A new YouGov poll reveals widespread support for London Mayor Sadiq Khan’s proposed new pilot cannabis education scheme. A whopping 63% of Londoners say they support the Mayor’s plan to offer classes and counselling to under-25s caught with small quantities of cannabis instead of arresting them, with fewer than one in five opposed. The breadth of backing for the scheme among London’s voters is striking.
Supporters of both major parties are behind it, with 69% of Labour voters and 55% of Tories saying they want it to go ahead. There is no sign of NIMBYism over a new diversion policy either. Whilst the proposed trial is only proposed for three of London’s thirty-two boroughs (Lewisham, Greenwich and Bexley) 59% of those polled said they would support a pilot taking place in their local area. As ‘controversial’ policy changes go, optimism about this one is remarkably high.
In politics as in life if it sounds too good to be true, it probably is. When the scheme was revealed last month, barely a week had passed before a sneering cabal of Tory MPs had come out of the woodwork to condemn the Mayor’s office for the plan. Prominent backbenchers including former Conservative leader Iain Duncan Smith joined with serving government ministers Chris Philp and Greg Hands to complain that it would ‘effectively decriminalise cannabis’ in London and urged Khan to block City Hall providing any financial support for the scheme.
The pilot is a small, controlled trial of a minor policy change, but it has faced hostile opposition from all sides. The government, backbenchers, and even the opposition are unwilling to consider the benefits of cannabis decriminalisation, let alone legalisation. In this case, they conflate diversion, decriminalisation, and legalisation into one scary mess, convincing themselves that it’s all far too dangerous to warrant proper consideration.
According to the YouGov data, even those who are against the decriminalisation of cannabis are getting behind Khan’s pilot diversion scheme. Boris Johnson though, as with so many things, appears not to know the difference between the two.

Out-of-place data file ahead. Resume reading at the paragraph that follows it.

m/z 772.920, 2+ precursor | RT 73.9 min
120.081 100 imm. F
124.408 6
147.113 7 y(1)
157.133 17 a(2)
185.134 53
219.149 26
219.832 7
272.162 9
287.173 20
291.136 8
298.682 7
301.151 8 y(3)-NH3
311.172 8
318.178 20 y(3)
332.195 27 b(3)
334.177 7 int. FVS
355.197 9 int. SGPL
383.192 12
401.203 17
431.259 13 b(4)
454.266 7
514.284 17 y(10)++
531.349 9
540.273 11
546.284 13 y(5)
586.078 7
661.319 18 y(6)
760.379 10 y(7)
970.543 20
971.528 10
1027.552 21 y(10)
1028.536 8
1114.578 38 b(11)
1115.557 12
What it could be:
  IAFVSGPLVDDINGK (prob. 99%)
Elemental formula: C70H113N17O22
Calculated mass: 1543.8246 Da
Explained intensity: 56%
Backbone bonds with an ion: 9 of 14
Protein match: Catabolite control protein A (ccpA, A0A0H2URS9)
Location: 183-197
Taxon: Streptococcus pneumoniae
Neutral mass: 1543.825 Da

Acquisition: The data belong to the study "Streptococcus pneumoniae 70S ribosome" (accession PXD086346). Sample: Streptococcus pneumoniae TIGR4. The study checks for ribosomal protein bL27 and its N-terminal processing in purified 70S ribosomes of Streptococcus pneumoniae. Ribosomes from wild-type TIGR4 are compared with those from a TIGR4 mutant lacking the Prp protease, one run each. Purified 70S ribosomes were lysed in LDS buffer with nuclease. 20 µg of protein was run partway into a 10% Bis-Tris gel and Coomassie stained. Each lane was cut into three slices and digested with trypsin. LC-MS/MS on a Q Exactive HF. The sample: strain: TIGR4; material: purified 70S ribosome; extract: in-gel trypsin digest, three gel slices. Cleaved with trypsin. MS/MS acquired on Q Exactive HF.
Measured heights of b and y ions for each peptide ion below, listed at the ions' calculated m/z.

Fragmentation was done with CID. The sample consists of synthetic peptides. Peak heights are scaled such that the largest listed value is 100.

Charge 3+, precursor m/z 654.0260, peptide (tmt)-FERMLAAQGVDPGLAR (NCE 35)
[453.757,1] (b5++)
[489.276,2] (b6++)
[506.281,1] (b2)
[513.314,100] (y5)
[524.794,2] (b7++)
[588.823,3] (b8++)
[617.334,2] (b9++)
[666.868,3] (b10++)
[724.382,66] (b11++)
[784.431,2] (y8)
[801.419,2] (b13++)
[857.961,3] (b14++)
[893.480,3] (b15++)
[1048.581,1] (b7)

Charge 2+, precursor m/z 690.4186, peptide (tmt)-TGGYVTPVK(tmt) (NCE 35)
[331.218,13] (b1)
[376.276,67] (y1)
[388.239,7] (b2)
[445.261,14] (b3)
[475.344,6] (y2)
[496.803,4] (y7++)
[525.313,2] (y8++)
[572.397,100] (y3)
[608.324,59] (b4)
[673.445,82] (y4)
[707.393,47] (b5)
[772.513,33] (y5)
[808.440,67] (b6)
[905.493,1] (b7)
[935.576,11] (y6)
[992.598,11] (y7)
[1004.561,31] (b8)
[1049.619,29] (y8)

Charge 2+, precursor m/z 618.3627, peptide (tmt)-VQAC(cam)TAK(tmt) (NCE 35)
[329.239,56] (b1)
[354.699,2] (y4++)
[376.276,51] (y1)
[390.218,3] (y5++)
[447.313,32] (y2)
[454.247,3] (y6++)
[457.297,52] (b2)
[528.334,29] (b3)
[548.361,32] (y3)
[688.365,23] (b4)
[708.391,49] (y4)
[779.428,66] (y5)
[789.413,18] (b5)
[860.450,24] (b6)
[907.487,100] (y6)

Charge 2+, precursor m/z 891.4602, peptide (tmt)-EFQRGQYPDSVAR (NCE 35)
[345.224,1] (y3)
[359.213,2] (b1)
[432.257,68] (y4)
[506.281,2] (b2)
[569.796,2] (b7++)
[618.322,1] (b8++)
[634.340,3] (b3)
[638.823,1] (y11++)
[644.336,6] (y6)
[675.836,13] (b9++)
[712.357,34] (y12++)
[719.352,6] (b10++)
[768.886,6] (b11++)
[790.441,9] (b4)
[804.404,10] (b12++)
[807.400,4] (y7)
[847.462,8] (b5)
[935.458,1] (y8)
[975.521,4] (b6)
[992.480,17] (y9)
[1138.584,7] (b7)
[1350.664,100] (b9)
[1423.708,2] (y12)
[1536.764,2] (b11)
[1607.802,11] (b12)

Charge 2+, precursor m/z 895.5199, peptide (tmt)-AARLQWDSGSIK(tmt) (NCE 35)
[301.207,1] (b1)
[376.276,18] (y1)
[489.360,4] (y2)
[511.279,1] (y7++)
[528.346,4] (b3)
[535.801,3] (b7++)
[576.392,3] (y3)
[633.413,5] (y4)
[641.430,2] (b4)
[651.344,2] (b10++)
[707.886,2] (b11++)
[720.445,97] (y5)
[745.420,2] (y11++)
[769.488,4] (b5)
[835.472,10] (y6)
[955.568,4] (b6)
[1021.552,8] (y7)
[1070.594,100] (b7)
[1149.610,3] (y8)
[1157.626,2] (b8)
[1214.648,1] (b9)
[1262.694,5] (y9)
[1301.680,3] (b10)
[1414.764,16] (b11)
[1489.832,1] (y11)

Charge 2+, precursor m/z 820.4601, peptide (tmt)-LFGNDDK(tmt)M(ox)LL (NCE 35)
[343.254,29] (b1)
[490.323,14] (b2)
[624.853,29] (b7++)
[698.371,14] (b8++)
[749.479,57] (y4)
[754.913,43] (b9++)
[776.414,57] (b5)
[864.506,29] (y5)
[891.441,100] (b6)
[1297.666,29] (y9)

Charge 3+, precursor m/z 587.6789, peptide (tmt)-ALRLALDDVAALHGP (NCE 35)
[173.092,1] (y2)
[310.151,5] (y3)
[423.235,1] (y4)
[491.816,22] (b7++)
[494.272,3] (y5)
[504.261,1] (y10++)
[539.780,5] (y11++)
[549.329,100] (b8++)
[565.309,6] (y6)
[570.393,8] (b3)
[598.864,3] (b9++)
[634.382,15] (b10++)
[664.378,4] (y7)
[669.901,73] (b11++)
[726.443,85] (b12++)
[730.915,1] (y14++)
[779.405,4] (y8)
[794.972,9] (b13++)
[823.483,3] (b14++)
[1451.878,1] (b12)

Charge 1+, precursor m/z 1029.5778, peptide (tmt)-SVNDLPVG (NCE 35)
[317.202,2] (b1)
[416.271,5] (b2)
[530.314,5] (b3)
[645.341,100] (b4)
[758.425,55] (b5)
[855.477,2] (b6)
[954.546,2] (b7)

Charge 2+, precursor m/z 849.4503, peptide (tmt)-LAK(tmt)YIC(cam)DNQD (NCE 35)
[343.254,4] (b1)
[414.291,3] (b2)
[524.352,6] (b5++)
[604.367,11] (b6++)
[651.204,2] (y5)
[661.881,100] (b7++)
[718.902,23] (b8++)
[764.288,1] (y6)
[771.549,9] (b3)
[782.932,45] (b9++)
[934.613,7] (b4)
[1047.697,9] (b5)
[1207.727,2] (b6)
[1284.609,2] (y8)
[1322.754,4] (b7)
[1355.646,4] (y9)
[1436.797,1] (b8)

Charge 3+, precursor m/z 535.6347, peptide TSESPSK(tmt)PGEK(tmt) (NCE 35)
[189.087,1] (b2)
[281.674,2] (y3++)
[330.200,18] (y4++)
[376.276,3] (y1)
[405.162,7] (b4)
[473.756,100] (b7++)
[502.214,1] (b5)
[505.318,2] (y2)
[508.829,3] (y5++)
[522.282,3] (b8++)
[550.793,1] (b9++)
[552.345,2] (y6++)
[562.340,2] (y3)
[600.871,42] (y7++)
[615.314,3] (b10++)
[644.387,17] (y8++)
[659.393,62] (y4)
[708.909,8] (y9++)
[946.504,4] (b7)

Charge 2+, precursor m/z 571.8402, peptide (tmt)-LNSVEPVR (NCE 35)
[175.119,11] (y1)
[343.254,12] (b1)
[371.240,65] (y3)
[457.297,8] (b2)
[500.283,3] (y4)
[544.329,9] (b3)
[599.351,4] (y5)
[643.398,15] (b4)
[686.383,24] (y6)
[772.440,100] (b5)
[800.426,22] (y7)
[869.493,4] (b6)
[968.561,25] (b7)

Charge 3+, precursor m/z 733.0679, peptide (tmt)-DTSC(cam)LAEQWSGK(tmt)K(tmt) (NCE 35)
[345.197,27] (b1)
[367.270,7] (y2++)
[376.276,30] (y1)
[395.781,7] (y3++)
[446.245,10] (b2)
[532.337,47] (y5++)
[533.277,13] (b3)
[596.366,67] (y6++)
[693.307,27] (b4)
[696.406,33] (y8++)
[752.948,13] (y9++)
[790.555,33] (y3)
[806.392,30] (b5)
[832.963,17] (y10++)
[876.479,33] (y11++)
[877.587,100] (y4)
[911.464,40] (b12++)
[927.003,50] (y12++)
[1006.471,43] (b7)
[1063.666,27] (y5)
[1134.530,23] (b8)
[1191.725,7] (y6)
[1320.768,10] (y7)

“We have absolutely no intention of decriminalising dangerous and harmful substances for recreational use,” he said when asked about the plan. “Decriminalisation would leave organised criminals in control, while risking an increase in drug use, which drives crime and violence which blights our streets.” The Prime Minister is apparently unaware that many police authorities all around the country already successfully use similar schemes, and that diversion even features in the government’s own drug strategy paper released just a few weeks ago.
But the problem extends far beyond a misunderstanding of the policy; both Labour and Tory politicians remain resolutely opposed to a more progressive approach to drugs altogether, apparently under the false impression their voters demand the continued censure and stigmatisation of drugs. While they cling to outdated attitudes towards drug policy, public opinion shifts under their feet. If politicians fail to take notice now, they risk being caught out at the ballot box in the near future.
Politicians appear convinced the British people still hold regressive, punitive views on drugs. They seem to think voters cower in horror at the mere mention of cannabis and want anyone who has ever touched it locked away. That dynamic is probably not helped by endless speculation about what mythical ‘Red Wall’ voters want.
A picture is painted of stereotypical small-c conservative voters in the Midlands and the north of England who care only about Brexit and free speech, who like to watch Dad’s Army and moan about Meghan Markle. The Westminster bubble has convinced itself that to win an election, you must first win the hearts of this population of traditionalists who are opposed to change or innovation of any kind.
But the facts don’t bear that out. Voters today simply don’t see drugs the same way their parents and grandparents did – even in the Red Wall. According to the YouGov poll, fewer than one in three Londoners are concerned that the Mayor’s pilot scheme could lead to an uptick in drug use.
Britain is a progressive and open-minded country, and becoming more so by the day. This polling demonstrates that the public is waking up to the urgent need for reform, and Sadiq Khan is using his position to gently open the door to a new, more compassionate era of drug policy.
Khan has placed himself firmly on the right side of history, by remaining steadfastly unwilling to countenance even a trial education scheme, MPs in both major parties are condemning themselves to the opposite. Their opposition to the plan is built on a foundation of sand – dropping it sooner rather than later may well benefit their careers, as well as the country.